Here is an interesting situation that many of you might be facing:
In 1998, after significantly downsizing for 10 years, the Tennessee Valley Authority (TVA) realized that the median age of its 13 000 remaining employees was 48. Because most of its retired well before the age of 60, this meant that over the next 10 years TVA, the electrical utility in the USA, was bound to lose many of those it depended on to run its nuclear, coal-fired and hydroelectric power plants efficiently and safely.Those employees, and the knowledge they embodied, would be hard to replace.(source: Accenture: Chemical Industry Leaders: Are you ready for the future workforce)
Question: if you were on the executive team of the TVA, how would you react to the above statement?
Do you feel like your team is equipped to deal with a challenging scenario such as the one above? Well, let’s hope so, because in the words of the legendary rock Canadian band Bachman-Turner Overdrive (BTO), “b-b-b-b-baby, you ain’t seen nothing yet”.
The Pending Workforce Challenge
Not to fear monger, but one the most important metrics that CEO’s seem to be missing these days concerns the aging workforce that dominates their corporate landscape: in particular at an executive level.
The evidence is indisputable. The current demographic trends are not reversible, nor are they catastrophic, but they certainly are concerning if left unchecked. According to research in the US, the percentage of workers age 45 and over will increase from 33% of the labour workforce in 1998 to 40% in 2008 adding a full 17 million workers to this group. Further, those aged 25-44 will decline from 51% to 44% (translating to more than 3 million fewer workers in this bracket). (source: Accenture: Chemical Industry Leaders: Are you ready for the future workforce)
The question that all CEOs need to ask is the following: do you know the average age of your workforce? And once you do, do you have strategy to deal with it?
While I would argue there is no magic bullet that would automatically solve the above situation, the concerning point in my very unscientific research conducted over the past 12 months is that too many CEO’s and executive teams don’t even know this number. This is tantamount to flying a plane wearing a blindfold. While the autopilot is pretty good these days, do you really want to do that if you have a choice?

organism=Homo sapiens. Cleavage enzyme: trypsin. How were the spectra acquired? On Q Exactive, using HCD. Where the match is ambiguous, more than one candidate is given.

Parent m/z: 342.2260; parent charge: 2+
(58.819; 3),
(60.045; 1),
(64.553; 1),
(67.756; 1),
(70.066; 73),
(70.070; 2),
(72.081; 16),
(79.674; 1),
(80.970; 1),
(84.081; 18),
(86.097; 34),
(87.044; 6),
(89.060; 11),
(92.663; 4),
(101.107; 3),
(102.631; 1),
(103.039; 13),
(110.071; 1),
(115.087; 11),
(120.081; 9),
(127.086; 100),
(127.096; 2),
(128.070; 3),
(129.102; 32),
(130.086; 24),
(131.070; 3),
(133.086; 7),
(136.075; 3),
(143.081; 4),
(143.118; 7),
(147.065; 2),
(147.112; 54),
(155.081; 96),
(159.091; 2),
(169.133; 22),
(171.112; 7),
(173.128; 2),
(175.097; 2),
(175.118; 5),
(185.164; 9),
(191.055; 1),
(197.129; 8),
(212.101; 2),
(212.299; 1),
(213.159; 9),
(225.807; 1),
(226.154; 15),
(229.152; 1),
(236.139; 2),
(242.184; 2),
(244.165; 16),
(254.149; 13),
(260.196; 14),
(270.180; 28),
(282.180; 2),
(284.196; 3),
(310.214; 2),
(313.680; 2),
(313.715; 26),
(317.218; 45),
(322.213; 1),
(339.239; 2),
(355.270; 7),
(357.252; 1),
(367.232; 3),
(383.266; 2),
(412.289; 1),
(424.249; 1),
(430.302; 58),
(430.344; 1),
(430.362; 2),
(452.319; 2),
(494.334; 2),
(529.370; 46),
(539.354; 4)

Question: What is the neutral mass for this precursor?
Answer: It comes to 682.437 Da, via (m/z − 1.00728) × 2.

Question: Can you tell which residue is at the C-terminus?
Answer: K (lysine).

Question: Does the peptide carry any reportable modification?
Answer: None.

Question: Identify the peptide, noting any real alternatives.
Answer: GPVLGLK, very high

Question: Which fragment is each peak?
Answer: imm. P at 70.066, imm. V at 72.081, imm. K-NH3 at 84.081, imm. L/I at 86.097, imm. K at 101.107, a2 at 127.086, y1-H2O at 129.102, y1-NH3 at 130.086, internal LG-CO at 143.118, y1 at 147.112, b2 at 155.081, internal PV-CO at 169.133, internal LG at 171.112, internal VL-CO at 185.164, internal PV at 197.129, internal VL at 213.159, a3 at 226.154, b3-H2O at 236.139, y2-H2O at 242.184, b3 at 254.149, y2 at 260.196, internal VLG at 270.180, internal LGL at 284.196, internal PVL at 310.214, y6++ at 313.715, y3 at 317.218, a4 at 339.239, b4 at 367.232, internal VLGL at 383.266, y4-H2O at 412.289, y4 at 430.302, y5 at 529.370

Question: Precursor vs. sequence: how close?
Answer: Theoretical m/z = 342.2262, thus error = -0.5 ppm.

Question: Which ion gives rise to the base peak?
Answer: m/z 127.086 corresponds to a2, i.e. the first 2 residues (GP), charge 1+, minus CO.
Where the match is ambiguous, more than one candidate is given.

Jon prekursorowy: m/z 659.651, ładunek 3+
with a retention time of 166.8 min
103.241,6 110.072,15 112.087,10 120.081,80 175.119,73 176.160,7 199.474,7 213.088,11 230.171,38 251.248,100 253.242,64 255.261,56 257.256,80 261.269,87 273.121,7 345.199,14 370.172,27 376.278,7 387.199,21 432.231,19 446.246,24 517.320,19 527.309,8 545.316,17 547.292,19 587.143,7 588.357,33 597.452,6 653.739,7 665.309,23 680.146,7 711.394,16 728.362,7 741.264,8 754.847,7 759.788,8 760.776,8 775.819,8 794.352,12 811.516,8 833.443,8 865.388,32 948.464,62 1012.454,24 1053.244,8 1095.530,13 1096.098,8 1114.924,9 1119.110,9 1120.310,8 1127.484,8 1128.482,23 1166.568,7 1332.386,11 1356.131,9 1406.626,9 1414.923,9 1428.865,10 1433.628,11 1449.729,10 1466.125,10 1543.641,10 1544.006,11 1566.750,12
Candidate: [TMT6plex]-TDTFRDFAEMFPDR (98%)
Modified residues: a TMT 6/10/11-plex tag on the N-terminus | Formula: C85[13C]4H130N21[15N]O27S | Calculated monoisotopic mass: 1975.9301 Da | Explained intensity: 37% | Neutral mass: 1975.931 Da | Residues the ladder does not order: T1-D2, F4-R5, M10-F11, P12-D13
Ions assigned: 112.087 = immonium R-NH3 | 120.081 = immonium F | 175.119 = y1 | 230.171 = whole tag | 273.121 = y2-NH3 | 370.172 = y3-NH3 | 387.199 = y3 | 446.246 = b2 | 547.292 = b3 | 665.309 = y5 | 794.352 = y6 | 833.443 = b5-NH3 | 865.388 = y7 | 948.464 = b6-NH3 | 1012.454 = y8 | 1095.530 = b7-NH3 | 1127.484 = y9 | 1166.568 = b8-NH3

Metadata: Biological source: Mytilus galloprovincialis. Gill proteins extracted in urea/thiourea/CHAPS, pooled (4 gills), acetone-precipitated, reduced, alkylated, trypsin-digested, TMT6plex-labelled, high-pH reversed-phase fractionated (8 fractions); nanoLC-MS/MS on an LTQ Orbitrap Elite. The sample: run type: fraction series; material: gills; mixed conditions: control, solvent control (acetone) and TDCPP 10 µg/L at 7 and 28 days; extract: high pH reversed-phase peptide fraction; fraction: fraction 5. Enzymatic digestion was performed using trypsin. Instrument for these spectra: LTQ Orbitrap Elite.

Why is this number so important? 3 reasons spring to mind. An older workforce requires more careful attention to:
When those boomer walk out the door, they walk out with more than just their laptops, a few pens and nice mug. They walk out the door with a tremendous amount of tacit knowledge. Knowledge that lives inside their grey matter and nowhere else. Once they are gone; it is gone. How do you transfer that knowledge to the generation behind them (oh and by the way, they don’t think like that generation so the old models and theories don’t necessarily work)
While an older workforce is a more stable labour pool than the more transient millennial generation, both will put demands on the HR team. Look for new focus on flexible working environments / job design, mentoring programs, etc.
When you lose a whole stratum of your core team, especially in key areas like R&D, Engineering, System Design, etc., you can’t just replace them with “newbies” and expect the same results. Most organizations have not yet begun to consider, yet alone calculate, the cost implications of losing 15-20% of their R&D teams within a 5 year span on their company’s ability to innovate?
This certainly is not an exhaustive list. Many other implications fall out of this, including loss of efficiency/productivity, an inability to grow the business outside of existing areas of practice, etc.
The question therefore is simple? Do you know the average age of your workforce and do you have a strategy to deal with it appropriately?
Over the next few weeks, I will outline some of the approaches that NLC has seen in this area that might provide a window in what some of the more innovate strategies and tactics to this management problem could be.
In the meantime, lets start an informal post/survey.
1.What is the the average age of your workforce?
2.What industry are you in?
3.What will that average age look like in 5 years?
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